Clinical Trials

The results of clinical trials have provided a growing body of research that suggests psychedelics could be used for a range of therapeutic purposes. There is significant evidence that ketamine, psilocybin, and MDMA can work in combination with therapy to help alleviate a range of mental disorders, including PTSD, depression, substance-use disorders, and anxiety. The field is advancing rapidly, but the process for participating in psychedelic-assisted therapy as either a therapist or a patient can be complicated.

Looking for BCSP’s clinical trials map? Find it here.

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How Clinical Trials Work

Participating in a clinical trial is one of the few ways to experience psychedelics legally in the United States (aside from ketamine, which is not a classic psychedelic). Dozens of clinical trials are recruiting participants to test the safety and therapeutic potential of different psychedelics. 

Before initiating clinical trials with human participants, scientists have to complete a number of studies to demonstrate that the treatment under investigation appears to be acceptably safe when tested on laboratory animals and provides enough evidence to merit testing in humans. Once they’ve cleared that hurdle, scientists conduct clinical trials in three phases: first to test a treatment’s safety (phase I), then to determine its potential efficacy and side effects (phase II), and finally to examine its safety and efficacy for people with a particular disease or condition in a real-world health-care setting (phase III). 

Phase I

Scientists typically enroll twenty to one hundred healthy people to test whether the drug is acceptably safe to use relative to its potential benefits and begin cataloging side effects.

Phase II

Researchers enroll up to several hundred volunteers who are suffering from the condition they are hoping to treat. For example, in a phase II trial for MDMA-assisted treatment for PTSD, researchers enrolled people who had been diagnosed with chronic PTSD, including veterans and first responders. These trials test the effectiveness of the treatment and yield further data about its safety profile.

Phase III

Over the course of several years, scientists enroll a few hundred up to a few thousand participants who have the disease or condition being studied to provide regulators with sufficient high-quality data to determine whether the drug is safe and effective enough to gain approval for use in treatment. For example, during phase III trials for MDMA-assisted PTSD treatment, researchers established that, in combination with therapy, the drug was safe and effective enough to treat people with severe PTSD. 

Phase IV

Surprise! There’s actually a last phase of clinical trials that happens after regulators approves a treatment. These trials, also called Post-Market Drug Safety Monitoring, track the treatment after it has been allowed on the market to ensure that it remains safe for every population that uses it.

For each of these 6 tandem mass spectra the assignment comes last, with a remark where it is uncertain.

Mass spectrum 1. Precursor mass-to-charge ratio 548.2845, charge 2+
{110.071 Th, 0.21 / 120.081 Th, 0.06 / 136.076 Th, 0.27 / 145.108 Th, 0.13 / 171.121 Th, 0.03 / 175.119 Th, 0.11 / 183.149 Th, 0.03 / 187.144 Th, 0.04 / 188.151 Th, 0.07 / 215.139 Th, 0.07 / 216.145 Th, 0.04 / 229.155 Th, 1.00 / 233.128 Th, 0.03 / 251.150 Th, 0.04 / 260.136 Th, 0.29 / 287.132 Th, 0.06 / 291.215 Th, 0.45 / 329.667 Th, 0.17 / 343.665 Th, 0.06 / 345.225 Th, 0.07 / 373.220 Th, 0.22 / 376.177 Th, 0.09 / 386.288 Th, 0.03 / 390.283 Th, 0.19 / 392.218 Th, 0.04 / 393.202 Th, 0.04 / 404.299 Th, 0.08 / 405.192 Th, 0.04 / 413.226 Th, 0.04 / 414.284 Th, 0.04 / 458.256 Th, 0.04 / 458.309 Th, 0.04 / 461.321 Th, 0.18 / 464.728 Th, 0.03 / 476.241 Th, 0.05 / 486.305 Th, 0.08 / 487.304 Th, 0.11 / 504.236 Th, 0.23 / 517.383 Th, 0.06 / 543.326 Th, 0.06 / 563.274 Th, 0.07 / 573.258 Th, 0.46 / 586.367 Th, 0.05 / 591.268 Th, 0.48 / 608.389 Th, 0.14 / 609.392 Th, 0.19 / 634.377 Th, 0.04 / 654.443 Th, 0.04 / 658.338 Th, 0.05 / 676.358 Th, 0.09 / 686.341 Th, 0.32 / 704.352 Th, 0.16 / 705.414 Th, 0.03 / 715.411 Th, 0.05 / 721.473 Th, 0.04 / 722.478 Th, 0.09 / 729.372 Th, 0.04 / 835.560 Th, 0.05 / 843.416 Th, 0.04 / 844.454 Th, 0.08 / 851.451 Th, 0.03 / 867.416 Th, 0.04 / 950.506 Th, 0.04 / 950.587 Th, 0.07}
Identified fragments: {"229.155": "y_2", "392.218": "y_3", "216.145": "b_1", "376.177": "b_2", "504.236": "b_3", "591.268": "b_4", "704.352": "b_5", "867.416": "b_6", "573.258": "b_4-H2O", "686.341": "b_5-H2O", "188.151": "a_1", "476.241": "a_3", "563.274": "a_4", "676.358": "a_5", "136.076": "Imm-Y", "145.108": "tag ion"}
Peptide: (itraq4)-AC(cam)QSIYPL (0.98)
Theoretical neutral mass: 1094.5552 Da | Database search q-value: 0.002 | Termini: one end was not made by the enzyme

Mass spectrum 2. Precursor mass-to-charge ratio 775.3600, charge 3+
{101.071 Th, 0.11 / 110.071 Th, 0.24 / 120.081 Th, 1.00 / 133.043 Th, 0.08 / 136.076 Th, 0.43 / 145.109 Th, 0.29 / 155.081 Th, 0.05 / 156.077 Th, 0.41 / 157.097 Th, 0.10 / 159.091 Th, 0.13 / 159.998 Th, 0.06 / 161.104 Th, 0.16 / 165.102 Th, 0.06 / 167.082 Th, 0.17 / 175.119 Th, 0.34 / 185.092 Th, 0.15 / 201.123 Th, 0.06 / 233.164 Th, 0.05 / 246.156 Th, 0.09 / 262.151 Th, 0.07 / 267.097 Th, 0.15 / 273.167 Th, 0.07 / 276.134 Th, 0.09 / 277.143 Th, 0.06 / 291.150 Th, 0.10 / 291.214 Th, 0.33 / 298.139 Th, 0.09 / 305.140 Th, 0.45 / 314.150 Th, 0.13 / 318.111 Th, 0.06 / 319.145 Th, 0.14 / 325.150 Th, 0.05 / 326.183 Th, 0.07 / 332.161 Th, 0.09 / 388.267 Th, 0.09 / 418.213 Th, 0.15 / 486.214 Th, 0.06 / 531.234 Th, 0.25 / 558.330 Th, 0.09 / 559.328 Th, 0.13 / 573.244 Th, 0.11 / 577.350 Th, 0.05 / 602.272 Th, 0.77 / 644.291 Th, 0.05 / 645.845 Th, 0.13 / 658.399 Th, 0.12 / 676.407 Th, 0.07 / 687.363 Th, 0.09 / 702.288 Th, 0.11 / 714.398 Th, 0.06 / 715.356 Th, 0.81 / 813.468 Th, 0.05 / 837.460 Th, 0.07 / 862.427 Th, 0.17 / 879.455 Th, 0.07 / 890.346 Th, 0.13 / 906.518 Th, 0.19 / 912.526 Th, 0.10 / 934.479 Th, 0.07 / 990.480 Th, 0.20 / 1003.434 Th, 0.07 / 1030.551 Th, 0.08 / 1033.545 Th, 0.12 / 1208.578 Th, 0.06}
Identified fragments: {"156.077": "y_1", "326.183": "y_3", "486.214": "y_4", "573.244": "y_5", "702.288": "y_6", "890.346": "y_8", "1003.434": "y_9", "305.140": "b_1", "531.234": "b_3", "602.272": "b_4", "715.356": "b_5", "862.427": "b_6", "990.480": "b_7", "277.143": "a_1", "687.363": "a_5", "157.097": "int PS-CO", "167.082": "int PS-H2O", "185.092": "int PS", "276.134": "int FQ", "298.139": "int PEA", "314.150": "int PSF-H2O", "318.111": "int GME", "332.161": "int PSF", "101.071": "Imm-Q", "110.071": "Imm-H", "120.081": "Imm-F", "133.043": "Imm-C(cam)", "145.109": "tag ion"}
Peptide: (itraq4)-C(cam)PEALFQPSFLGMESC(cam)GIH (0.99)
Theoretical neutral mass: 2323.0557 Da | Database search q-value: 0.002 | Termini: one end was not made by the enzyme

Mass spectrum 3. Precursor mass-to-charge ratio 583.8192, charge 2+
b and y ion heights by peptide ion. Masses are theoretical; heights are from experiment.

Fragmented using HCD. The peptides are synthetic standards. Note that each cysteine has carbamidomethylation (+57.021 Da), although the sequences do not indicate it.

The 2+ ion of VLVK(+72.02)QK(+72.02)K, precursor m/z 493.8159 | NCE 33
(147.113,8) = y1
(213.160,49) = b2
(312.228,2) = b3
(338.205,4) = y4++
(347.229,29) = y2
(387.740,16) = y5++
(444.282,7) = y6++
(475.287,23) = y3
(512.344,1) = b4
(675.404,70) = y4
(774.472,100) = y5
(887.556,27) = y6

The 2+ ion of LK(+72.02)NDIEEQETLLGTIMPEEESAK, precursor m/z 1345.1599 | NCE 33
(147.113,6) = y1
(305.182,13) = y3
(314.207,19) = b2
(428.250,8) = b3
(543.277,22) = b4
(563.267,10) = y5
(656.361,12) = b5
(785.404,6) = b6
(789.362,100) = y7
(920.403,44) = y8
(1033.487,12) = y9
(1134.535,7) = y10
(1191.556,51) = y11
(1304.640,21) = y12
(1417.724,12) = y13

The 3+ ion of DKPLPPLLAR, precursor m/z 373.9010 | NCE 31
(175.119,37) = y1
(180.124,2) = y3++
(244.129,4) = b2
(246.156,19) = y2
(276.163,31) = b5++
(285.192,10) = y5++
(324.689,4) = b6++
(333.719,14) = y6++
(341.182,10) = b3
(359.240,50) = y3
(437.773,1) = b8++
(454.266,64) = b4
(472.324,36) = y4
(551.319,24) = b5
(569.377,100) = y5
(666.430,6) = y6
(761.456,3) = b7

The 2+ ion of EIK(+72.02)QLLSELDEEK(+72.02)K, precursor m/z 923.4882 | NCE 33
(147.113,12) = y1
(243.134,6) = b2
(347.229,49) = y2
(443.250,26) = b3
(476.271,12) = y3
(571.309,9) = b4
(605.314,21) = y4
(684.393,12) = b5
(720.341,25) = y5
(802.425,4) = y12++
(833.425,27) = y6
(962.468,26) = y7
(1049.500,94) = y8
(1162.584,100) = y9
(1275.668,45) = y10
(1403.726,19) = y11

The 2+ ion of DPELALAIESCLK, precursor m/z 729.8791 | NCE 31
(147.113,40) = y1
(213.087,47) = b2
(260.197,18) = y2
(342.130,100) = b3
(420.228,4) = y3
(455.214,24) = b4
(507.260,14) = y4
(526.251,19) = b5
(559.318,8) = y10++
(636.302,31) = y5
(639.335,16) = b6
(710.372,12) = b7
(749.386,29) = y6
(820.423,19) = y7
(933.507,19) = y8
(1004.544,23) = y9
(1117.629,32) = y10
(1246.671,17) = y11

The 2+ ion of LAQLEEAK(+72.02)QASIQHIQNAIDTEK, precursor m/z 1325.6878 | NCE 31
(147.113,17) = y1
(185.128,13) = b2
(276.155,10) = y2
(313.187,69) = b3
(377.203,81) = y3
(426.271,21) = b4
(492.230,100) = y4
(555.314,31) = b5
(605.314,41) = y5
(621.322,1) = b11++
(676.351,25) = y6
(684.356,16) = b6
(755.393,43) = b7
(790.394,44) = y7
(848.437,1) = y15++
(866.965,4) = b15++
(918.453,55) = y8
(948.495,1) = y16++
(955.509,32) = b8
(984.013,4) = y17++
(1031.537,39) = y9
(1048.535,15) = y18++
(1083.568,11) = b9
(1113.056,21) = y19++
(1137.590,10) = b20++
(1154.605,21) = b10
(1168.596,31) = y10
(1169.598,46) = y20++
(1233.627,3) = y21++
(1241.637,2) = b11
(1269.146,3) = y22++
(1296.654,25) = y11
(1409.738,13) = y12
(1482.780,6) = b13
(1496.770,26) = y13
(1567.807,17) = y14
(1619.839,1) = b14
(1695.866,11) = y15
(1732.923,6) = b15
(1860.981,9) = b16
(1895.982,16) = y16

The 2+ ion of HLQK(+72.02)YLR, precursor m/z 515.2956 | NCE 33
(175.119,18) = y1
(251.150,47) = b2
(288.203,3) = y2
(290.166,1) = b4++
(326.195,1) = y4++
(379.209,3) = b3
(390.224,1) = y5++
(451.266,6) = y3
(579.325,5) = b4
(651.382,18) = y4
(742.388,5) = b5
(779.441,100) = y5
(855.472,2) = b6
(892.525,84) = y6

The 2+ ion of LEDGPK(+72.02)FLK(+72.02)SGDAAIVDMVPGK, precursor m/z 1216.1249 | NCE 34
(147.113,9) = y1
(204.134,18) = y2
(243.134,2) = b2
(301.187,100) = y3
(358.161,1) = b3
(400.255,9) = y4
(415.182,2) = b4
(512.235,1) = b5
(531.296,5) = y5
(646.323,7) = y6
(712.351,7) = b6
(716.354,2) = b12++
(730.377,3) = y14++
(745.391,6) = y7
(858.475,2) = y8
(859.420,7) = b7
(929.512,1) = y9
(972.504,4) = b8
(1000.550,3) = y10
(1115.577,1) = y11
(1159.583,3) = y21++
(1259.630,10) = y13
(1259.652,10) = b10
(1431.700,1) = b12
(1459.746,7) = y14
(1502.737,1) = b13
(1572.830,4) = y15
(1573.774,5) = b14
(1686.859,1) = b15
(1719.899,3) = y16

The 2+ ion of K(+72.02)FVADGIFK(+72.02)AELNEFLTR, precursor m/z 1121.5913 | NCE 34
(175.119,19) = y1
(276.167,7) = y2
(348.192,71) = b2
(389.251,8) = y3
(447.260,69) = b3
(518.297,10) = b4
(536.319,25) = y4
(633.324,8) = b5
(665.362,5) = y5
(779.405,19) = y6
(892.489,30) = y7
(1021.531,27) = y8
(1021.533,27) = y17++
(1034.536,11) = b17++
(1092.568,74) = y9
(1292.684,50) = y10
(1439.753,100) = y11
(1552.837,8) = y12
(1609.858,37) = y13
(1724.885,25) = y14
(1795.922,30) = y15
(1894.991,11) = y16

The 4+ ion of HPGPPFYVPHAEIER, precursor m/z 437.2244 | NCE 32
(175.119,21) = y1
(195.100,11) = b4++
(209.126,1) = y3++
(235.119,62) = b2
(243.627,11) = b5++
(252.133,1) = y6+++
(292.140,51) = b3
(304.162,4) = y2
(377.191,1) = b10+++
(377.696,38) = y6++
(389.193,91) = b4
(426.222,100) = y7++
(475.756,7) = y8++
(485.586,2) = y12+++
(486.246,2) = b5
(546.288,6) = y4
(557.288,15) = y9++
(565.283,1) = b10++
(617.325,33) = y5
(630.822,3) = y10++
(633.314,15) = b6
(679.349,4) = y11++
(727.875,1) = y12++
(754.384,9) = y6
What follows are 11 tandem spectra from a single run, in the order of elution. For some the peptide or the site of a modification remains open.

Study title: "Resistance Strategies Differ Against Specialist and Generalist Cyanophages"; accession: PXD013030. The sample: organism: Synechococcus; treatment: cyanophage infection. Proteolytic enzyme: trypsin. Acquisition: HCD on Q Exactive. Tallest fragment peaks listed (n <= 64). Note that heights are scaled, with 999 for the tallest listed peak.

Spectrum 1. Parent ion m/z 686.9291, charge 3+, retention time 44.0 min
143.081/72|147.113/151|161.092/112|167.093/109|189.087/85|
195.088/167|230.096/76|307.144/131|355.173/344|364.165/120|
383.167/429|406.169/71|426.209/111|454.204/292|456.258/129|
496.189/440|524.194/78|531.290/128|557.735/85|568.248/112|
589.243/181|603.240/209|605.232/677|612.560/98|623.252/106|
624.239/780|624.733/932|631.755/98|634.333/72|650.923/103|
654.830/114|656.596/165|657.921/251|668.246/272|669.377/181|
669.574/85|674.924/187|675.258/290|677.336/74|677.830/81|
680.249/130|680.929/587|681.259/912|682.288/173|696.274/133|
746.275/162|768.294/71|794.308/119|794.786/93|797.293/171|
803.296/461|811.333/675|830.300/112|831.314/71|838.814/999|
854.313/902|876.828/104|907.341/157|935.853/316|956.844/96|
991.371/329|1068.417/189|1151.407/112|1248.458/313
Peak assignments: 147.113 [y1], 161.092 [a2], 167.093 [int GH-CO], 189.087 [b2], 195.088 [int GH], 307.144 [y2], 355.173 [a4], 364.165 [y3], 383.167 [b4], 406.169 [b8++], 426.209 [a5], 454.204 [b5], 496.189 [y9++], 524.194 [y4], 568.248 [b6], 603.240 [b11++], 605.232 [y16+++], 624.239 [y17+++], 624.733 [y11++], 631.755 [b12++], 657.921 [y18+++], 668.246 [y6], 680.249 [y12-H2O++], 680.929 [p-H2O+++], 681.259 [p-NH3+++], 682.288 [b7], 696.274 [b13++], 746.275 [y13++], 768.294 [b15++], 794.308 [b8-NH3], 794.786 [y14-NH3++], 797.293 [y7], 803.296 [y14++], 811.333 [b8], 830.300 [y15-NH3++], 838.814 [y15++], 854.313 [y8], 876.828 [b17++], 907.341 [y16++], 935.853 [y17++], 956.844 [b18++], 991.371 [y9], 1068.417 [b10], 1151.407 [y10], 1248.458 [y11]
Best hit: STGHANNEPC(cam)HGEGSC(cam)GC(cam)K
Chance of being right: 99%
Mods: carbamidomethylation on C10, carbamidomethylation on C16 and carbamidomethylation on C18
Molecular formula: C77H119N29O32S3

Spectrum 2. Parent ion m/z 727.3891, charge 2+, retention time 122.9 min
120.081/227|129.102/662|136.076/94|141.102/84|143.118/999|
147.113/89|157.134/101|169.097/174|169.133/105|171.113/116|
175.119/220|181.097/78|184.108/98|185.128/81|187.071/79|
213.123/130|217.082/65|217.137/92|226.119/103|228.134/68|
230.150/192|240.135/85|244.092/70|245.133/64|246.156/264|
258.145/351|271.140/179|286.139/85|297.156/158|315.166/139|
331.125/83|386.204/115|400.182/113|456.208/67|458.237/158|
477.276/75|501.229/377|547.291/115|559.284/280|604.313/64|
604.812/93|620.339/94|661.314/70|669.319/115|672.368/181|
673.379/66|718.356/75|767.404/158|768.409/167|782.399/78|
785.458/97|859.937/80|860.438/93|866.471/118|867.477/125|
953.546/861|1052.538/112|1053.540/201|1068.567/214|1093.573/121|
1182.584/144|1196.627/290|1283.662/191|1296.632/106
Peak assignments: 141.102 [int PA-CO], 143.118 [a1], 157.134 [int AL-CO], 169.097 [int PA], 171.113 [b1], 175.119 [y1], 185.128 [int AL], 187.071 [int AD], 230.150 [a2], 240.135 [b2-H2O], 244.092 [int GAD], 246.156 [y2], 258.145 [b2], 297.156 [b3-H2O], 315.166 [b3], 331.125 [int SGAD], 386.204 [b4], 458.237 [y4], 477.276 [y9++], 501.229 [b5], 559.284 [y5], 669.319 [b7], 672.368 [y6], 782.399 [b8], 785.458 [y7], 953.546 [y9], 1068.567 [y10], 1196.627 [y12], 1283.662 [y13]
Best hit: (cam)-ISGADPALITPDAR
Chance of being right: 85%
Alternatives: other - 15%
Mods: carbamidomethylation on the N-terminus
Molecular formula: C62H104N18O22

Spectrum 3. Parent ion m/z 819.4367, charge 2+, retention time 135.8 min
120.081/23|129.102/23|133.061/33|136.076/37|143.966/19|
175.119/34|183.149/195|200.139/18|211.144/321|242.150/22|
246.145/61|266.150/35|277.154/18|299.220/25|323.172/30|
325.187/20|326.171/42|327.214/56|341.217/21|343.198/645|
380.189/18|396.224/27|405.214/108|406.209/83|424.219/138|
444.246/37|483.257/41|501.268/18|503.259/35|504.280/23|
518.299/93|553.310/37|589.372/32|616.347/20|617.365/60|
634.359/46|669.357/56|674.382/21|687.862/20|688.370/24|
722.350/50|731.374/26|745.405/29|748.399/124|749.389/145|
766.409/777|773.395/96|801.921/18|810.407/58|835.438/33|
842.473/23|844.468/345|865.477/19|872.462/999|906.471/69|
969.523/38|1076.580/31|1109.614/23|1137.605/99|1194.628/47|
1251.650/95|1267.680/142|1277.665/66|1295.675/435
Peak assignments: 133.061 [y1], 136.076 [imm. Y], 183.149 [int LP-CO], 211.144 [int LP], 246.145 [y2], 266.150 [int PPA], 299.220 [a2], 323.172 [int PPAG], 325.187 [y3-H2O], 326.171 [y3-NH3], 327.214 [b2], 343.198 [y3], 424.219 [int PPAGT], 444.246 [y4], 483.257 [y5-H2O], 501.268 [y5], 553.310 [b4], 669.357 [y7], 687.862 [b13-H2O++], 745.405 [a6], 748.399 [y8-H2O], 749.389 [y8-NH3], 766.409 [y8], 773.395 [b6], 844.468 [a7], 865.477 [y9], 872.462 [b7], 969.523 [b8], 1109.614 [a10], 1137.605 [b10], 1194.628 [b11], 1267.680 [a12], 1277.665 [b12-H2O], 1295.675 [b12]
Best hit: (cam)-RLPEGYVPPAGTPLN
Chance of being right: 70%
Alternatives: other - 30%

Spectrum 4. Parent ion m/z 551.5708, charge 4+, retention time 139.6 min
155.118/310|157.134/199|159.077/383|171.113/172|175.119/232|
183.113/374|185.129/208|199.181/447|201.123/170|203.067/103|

Clinical Trial Terms to Know

There are a few other terms that scientists and regulators frequently use in clinical trials.


Placebo-controlled means that study volunteers are split into two groups. One group receives the drug that researchers are testing. The other group gets a placebo capsule that doesn’t contain the drug. In psychedelic studies, researchers often use an active placebo like niacin, which can cause perceptible effects like a flushed face but won’t induce a psychedelic experience. All the other study conditions for the two groups—where participants are, how they’re treated—remain the same as much as possible. That way, any difference in outcome can be more effectively associated with drug effects.


Double-blind means that neither the participants nor the researchers know who receives an active treatment or a placebo, helping to prevent bias. At the end of the trial, both participants and researchers are unblinded so they can see who got which treatment. In its 2006 psilocybin study, Johns Hopkins researchers used a double-blind method that included the scientists, the clinically trained session monitors, and the volunteers. Blinding in psychedelics research is challenging because study participants who receive a non-psychedelic (e.g., niacin, methylphenidate, or an inactive placebo) can often guess that it was not a psychedelic. Blinding is most effective with volunteers who have not previously had any experience with psychedelics.

Expanded access (in the United States)

The FDA sometimes allows patients to access a treatment outside of clinical trials before it’s been approved to go on the market. This expanded access, sometimes called “compassionate use,” is granted if the patient has a life-threatening disease with no other promising treatment, can’t enroll in a clinical trial for some reason, or has tried other therapies without success. The FDA has granted expanded access for MDMA-assisted therapy for people with serious or life-threatening PTSD, but not everyone is eligible, and the FDA only allows a limited number of patients to participate.

Participating in a Trial

People can legally consume psychedelic substances if they’re enrolled in a clinical trial, and there are many trials running in clinics across the country. For more information about specific trials in the United States, search for trials related to specific institutions, drugs, and conditions at

Psychedelic Alpha, a company that tracks news and investment in psychedelics, also maintains a list of ongoing trials.

Selected Sources